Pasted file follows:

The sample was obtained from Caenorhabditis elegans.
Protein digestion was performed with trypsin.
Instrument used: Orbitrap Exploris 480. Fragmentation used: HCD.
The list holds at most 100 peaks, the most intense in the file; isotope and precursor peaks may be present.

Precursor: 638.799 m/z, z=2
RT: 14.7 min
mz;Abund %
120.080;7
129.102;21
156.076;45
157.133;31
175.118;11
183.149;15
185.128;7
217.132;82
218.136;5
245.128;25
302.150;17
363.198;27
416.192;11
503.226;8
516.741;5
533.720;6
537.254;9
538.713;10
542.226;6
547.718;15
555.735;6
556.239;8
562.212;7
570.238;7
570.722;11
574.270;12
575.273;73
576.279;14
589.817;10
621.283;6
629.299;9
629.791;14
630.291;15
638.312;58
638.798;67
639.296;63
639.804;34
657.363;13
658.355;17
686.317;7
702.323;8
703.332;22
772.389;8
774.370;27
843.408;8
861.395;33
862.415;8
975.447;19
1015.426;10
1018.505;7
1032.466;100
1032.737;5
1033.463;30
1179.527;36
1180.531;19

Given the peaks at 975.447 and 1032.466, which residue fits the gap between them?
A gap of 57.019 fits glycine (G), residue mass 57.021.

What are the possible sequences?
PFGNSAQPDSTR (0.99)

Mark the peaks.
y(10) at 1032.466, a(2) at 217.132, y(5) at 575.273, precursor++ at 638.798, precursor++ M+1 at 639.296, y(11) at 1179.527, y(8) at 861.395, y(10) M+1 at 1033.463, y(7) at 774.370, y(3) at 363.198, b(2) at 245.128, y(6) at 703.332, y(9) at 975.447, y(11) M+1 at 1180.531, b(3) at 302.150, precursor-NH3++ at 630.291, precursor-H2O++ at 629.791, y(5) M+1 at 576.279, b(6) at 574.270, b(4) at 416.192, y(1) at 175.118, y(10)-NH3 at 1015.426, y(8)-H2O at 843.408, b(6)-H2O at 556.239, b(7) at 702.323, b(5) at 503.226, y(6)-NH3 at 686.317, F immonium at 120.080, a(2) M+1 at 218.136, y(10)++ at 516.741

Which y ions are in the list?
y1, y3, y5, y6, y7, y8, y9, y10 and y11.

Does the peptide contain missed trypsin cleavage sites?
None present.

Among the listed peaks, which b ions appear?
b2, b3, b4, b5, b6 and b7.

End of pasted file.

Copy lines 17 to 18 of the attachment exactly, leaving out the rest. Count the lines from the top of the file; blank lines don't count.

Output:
245.128;25
302.150;17